To the surprise of almost no one, Turkish Prime Minister Recep Tayyip Erdogan formalized his bid for the presidency on Tuesday, with his ruling Justice and Development Party announcing that he would be its candidate.
Erdogan is widely expected to win the Aug. 10 vote, despite a difficult year that encompassed a harsh crackdown on protests, a corruption scandal that touched his inner circle and a brusquely insensitive response to a disaster that killed more than 300 coal miners. The prime minister was also mocked for a heavy-handed move against Twitter and other social media networks.
Winning the presidency would make Erdogan one of modern Turkey’s most durable political leaders, surpassed only by founding father Mustafa Kemal Ataturk. His Islamist-leaning party, known by its Turkish initials AKP, came to power in 2002, and Erdogan has been at center stage ever since -- so much so that some refer to him as “the Sultan.”
Erdogan, 60, would hit a term limit as prime minister next year, so he had been expected to seek the presidency and to take what steps he can to enhance the powers of what is largely a figurehead post. The current president, party cohort Abdullah Gul, said over the weekend that he would not run for a second term.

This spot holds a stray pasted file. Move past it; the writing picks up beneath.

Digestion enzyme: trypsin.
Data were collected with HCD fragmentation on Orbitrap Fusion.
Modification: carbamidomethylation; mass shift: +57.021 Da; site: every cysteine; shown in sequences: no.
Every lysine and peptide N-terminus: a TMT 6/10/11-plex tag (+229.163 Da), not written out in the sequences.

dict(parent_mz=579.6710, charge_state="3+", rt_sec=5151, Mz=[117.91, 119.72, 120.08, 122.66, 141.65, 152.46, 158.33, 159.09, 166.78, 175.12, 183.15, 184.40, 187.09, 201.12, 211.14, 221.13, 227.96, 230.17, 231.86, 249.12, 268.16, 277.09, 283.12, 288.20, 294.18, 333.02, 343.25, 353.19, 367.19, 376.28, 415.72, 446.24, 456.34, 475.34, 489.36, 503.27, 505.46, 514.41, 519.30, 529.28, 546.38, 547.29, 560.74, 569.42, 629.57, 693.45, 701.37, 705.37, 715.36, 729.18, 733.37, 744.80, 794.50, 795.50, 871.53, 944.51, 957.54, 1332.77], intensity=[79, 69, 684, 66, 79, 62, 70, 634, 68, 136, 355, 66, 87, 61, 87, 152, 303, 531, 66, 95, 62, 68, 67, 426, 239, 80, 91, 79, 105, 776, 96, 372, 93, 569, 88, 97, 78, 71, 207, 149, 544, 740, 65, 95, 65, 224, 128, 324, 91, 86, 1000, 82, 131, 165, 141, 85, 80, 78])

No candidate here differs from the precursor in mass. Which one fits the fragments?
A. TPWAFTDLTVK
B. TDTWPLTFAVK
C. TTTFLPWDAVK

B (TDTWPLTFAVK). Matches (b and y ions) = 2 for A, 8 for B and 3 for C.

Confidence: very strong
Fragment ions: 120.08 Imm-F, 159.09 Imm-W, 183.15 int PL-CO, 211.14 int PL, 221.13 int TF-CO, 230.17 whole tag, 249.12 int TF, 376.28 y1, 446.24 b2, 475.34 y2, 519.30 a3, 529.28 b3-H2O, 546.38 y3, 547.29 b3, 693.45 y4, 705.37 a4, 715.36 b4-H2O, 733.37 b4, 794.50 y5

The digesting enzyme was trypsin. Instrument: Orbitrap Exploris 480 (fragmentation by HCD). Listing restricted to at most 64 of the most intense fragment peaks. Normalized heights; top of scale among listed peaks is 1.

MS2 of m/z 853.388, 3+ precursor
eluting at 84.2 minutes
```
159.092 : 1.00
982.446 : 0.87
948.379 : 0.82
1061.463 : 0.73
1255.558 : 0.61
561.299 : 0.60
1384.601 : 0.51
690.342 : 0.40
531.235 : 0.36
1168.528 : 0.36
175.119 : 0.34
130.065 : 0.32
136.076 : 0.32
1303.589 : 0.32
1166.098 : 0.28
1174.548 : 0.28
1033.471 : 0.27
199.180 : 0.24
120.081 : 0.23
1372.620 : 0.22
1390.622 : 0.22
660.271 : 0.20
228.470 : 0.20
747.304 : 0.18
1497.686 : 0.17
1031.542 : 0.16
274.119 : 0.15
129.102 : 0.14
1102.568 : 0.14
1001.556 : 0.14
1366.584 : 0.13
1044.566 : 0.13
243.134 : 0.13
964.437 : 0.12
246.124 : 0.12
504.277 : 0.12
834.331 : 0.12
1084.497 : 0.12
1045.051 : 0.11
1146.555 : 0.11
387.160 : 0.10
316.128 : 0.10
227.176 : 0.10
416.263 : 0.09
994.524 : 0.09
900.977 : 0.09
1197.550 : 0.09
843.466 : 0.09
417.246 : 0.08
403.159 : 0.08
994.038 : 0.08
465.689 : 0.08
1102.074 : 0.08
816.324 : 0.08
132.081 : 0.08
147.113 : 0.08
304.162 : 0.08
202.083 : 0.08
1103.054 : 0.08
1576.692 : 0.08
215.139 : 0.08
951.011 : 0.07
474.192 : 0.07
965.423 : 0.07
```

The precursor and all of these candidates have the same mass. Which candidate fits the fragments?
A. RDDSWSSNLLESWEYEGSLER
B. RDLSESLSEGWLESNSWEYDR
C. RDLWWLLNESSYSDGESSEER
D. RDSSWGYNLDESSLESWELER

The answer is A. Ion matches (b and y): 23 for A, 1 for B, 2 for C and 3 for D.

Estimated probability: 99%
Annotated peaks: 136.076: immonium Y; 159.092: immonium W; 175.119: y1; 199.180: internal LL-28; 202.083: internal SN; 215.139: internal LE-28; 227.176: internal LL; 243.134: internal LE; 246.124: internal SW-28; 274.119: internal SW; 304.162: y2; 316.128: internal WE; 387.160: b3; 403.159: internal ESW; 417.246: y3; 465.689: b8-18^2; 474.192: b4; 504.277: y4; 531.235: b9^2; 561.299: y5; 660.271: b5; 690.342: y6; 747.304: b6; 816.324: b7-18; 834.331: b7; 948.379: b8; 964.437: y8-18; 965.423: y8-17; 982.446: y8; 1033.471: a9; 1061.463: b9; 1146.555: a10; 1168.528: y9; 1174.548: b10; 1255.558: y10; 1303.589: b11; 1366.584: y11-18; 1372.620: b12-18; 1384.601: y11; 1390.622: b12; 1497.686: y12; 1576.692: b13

The balloting on Aug. 10, which would be followed by a runoff round on Aug. 24 if there were no initial winner, marks Turkey’s first direct presidential election. There are two other candidates in the race, but neither is thought to have levels of support approaching those of Erdogan.
The prime minister’s track record in more than a decade of leadership is a mixed one. In his early years, Erdogan presided over strong economic growth and was held up as proof that democracy and a moderately Islamist worldview were not incompatible.
But the last year or more has seen a sharp slide toward authoritarianism and an accompanying erosion of ties with the West. Security forces violently put down demonstrations that were initially spurred by efforts to save a park in the congested heart of Istanbul but soon grew to reflect much broader discontent. The optics appeared to matter little to Erdogan; last month, Turkish police dragged away CNN correspondent Ivan Watson in the midst of a live broadcast on the protests.
Once aspiring to a role as regional conciliator, Turkey has lately quarreled with neighbors, alienating Egypt with outspoken support of its ousted Islamist president Mohamed Morsi, allowing passage to rebels heading to Syria to fight the regime of President Bashar Assad and backing away from a role as Israel’s closest strategic partner in the Muslim world.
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